Urgent Clarity Needed: Environmental Rules for EV Sector

As the electric vehicle (EV) sector expands, the need for clear and comprehensive environmental regulations becomes increasingly evident. While attention often focuses on the development of charging infrastructure, another critical aspect is establishing a robust supply chain for EV batteries and raw materials.

However, the regulatory framework governing environmental standards in this sector has yet to catch up with the rapid pace of development, posing significant challenges for EV manufacturers. In its latest report, Troutman Pepper, a US law firm, highlights the need for transformative changes to achieve EV goals in the US. The report sheds light on crucial steps needed to boost the EV sector.

Aligning regulations with incentives

One key challenge is aligning federal environmental regulations with incentives to promote domestic EV production. The federal government has introduced substantial incentives to boost EV manufacturing, emphasizing “made in America” components. This includes tax credits tied to the domestic production of batteries and critical materials. However, according to Troutman Pepper, existing environmental regulations have not been updated to facilitate these efforts, leading to confusion and delays in compliance.

Related:EPA Unveils Pollution Standards, Extends Transition Period for Carmakers

The permitting process for battery gigafactories exemplifies the complex regulatory landscape. Building such facilities is costly and time-consuming, with numerous regulatory hurdles to overcome. Dan Anziska, Partner at Troutman Pepper, explains: “A lot needs to happen for EVs by 2026 to be widely adopted. That includes speeding up the permitting process for battery gigafactories and speeding up manufacturing facilities.” Delays in the permitting process hinder the timely establishment of domestic production plants, exacerbating supply chain challenges for EV manufacturers.

“A lot needs to happen for EVs by 2026 to be widely adopted. That includes speeding up the permitting process for battery gigafactories and speeding up manufacturing facilities.”—Dan Anziska, Partner at Troutman Pepper,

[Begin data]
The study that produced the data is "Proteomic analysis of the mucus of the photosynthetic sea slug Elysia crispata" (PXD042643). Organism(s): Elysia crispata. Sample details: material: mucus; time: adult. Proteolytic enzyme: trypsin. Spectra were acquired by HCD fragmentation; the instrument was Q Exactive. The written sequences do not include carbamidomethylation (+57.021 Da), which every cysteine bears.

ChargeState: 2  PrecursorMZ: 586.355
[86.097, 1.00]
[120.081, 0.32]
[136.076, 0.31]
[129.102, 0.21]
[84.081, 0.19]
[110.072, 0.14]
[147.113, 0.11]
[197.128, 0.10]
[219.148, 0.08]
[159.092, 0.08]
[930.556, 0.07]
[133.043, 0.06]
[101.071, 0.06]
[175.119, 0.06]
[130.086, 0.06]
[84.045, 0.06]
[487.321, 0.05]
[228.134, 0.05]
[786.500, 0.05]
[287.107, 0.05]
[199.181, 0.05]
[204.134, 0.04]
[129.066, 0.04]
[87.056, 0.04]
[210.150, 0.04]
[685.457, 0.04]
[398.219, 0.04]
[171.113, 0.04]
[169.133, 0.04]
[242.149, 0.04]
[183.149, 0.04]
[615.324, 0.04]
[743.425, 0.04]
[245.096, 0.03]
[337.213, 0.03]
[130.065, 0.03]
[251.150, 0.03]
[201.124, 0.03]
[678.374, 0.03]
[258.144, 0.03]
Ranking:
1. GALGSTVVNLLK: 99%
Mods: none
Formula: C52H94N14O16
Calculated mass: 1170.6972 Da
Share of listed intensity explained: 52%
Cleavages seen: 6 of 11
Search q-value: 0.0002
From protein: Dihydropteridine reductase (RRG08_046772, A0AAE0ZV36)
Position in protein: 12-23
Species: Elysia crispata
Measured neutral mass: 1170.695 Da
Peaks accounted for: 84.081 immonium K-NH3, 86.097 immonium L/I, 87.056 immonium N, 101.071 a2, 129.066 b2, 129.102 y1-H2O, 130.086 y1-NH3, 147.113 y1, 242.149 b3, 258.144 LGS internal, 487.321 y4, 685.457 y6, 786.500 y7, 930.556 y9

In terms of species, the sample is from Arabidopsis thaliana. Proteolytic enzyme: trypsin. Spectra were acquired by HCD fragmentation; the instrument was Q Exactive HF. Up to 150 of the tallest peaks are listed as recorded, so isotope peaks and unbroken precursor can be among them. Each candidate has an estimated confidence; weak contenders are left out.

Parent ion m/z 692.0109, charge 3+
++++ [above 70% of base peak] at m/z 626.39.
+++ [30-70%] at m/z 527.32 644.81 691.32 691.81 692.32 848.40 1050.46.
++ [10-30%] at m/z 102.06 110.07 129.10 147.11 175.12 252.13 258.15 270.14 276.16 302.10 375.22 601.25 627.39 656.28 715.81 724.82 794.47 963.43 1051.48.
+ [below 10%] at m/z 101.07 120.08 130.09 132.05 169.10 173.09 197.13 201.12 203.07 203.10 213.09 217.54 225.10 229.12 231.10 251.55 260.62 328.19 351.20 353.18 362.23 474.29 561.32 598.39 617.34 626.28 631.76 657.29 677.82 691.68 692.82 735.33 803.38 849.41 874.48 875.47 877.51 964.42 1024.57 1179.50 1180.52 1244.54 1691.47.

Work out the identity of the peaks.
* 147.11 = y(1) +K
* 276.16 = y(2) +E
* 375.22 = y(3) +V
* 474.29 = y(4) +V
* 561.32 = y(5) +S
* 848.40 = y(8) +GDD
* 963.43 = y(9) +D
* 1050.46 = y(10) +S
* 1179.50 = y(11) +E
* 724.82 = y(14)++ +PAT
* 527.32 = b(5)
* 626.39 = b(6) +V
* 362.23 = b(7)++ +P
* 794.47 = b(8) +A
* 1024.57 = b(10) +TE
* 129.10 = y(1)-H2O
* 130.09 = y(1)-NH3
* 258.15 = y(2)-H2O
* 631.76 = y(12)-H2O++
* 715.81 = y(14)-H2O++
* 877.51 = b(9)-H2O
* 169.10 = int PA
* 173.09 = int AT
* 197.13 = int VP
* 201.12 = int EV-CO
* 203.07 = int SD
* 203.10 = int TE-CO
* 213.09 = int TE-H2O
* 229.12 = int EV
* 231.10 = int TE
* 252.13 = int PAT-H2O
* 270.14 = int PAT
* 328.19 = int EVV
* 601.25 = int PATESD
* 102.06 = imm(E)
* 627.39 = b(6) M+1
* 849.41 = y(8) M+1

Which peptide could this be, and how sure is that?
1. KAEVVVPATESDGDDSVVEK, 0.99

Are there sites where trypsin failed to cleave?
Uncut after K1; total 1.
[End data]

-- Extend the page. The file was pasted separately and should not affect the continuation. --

State-level variations in enforcement

Furthermore, the implementation of environmental regulations varies from state to state, further complicating matters for companies operating across multiple jurisdictions. While the federal government may provide overarching guidance, it is ultimately the responsibility of individual states to enforce these regulations, leading to inconsistencies in regulatory enforcement.

Andrea Wortzel, chair of Troutman Pepper’s Environmental and Natural Resources Group, agrees this is an issue. “While the federal government is pushing out new policies and regulatory guidance to aid in the permitting of battery manufacturing, it is the states that implement those programs. Some states are more cautious than others, and the application of environmental regulatory programs to the various aspects of EV battery manufacturing can vary significantly from state to state.”

Related:The Future of EV Battery Recycling: Expert Insights

Addressing battery recycling challenges

Another significant issue highlighted by the report is the recycling of EV batteries, which presents unique environmental concerns. While regulatory agencies such as the Environmental Protection Agency (EPA) have taken steps to address battery recycling, progress has been slow, and existing guidance may not adequately address evolving technologies and challenges.

Wortzel continues, “The biggest concern of EV battery recycling operations is the potential to trigger the need for a treatment, storage, and disposal facility permitting under the hazardous waste regulations in the Resource Conservation and Recovery Act. These permits are complicated to get and tend to generate public opposition. Recycling technology, such as wet and dry shredding operations, continues to evolve, meaning the EPA’s guidance is becoming outdated quickly.”

Additionally, The report explains that importing chemicals for battery production requires approval from regulatory agencies, adding another layer of complexity to the process. Uncertainty surrounding regulatory conditions and compliance requirements further hampers the development of a sustainable and efficient supply chain for EV batteries. Wortzel explained, “New battery materials require a premanufacture notice (PMN) and approval from the EPA under the Toxic Substance Control Act (TSCA). But while the EPA issued guidance in March 2023 regarding an integrated approach to the PMN process for mixed metal oxides, which are among the key components in battery manufacturing, there remains considerable uncertainty about the conditions the EPA might impose as part of its approval and how these could impact manufacturing operations.”

The EV sector requires a comprehensive and coherent regulatory framework to support its continued growth and sustainability. Federal regulators must work closely with industry stakeholders to streamline environmental regulations, provide clarity on compliance requirements, and address emerging challenges. Only through proactive regulatory measures can the EV industry in the US fulfill its potential as a critical component of the transition toward sustainable transportation.